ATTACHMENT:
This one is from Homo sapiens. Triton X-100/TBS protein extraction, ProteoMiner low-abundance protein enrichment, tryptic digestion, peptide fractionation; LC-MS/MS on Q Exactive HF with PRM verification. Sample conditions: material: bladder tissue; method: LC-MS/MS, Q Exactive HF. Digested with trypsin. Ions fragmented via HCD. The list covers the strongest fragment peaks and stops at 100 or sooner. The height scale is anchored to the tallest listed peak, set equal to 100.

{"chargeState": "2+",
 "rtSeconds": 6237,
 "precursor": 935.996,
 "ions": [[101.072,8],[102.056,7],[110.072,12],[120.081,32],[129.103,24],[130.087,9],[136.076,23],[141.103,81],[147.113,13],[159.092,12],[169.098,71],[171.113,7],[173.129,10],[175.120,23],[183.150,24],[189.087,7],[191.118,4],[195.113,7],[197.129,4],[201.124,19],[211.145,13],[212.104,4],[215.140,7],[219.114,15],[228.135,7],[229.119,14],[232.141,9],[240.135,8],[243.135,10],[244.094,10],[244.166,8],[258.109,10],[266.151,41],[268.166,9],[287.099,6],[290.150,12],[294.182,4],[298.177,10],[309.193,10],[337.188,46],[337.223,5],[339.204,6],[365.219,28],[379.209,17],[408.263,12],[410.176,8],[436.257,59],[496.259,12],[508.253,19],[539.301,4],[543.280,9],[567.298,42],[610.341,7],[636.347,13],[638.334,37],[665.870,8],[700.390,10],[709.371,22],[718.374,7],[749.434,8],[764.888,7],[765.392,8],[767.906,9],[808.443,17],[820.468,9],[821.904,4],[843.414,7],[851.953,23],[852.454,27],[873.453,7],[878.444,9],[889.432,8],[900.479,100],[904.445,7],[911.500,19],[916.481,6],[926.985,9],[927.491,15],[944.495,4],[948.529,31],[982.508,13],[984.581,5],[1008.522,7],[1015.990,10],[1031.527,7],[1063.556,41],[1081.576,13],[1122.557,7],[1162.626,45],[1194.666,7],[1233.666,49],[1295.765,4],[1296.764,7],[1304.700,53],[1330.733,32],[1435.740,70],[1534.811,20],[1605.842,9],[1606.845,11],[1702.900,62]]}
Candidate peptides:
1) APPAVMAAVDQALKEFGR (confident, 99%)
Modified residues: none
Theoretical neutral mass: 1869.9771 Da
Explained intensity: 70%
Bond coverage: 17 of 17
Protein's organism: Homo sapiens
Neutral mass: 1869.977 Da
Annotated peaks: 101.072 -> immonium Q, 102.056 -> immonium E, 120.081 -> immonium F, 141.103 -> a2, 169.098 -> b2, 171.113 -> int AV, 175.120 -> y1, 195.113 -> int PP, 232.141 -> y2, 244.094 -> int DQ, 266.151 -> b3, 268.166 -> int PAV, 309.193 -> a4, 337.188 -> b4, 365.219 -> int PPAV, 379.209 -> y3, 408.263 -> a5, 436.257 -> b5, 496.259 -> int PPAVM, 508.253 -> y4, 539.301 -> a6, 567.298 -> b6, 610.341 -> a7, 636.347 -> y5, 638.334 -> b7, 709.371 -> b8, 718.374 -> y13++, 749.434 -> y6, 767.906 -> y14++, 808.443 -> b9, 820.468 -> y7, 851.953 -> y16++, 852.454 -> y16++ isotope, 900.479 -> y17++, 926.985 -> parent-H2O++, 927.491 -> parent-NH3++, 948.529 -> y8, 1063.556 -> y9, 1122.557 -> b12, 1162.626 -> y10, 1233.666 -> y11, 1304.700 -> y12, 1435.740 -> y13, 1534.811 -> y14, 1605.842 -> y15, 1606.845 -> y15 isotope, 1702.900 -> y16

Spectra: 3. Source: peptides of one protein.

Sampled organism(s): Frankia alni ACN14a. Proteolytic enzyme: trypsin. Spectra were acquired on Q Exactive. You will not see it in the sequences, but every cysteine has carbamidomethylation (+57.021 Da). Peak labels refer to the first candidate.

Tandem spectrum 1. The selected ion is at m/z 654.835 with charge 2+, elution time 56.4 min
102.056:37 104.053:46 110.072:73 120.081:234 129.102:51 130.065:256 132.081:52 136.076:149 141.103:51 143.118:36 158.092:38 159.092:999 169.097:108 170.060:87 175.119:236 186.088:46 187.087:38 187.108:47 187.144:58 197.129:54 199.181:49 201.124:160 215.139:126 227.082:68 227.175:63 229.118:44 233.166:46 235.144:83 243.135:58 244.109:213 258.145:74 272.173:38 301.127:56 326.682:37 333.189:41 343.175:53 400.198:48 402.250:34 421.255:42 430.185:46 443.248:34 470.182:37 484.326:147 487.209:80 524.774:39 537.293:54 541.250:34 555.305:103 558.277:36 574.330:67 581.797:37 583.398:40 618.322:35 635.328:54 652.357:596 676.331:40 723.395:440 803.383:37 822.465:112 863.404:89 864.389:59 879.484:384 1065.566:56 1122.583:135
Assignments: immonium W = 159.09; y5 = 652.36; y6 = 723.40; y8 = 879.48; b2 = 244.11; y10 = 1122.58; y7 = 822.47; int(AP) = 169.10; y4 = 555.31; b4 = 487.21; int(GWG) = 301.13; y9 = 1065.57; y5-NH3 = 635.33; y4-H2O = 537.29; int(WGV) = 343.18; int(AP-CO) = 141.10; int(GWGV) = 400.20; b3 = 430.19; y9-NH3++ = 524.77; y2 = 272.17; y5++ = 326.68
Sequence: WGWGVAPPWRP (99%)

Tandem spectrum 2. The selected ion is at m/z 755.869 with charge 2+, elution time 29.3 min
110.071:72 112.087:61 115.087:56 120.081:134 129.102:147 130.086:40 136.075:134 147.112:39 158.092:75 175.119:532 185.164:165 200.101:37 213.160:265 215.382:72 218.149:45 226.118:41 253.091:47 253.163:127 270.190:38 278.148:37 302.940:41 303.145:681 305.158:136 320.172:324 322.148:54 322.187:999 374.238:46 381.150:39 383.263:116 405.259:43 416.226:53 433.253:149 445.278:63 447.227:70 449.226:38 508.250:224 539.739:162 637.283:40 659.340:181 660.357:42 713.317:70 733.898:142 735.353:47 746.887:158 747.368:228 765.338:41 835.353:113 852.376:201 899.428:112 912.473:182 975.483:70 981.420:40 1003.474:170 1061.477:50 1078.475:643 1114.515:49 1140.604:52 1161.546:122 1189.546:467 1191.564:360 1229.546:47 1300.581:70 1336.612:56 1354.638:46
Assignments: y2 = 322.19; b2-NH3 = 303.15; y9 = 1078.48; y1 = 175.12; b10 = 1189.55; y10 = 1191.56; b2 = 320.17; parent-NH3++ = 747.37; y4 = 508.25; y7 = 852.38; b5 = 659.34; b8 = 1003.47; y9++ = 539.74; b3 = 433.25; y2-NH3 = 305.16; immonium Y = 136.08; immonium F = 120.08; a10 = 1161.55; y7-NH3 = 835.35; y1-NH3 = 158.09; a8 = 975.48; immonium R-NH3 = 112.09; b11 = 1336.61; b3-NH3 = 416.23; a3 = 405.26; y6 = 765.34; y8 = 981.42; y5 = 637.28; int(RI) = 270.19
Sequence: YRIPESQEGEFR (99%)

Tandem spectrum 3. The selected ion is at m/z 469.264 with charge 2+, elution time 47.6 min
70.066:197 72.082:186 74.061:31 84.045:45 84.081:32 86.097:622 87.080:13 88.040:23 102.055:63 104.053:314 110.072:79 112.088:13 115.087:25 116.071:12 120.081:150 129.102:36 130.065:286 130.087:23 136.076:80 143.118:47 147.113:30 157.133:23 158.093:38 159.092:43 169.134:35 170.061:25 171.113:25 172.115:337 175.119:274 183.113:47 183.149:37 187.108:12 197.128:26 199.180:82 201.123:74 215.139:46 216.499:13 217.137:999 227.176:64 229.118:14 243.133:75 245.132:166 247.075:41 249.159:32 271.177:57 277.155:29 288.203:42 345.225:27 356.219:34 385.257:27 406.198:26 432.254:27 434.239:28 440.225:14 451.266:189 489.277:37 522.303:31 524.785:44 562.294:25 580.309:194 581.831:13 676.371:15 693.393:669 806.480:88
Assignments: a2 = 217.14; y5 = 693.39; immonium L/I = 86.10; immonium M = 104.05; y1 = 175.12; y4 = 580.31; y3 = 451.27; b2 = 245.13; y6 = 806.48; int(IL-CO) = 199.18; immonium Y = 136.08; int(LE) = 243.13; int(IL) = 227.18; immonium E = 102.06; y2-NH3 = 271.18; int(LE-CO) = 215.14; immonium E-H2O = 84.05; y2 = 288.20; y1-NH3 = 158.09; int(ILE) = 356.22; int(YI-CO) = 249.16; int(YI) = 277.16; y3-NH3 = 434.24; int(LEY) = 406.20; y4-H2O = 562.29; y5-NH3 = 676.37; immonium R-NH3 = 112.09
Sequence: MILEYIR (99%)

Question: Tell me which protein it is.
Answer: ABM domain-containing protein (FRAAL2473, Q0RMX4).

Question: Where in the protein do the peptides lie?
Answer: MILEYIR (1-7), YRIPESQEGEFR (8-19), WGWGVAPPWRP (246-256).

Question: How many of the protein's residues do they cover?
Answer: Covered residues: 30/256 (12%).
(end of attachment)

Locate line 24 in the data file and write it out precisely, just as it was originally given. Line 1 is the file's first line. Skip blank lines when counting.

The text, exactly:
Sequence: YRIPESQEGEFR (99%)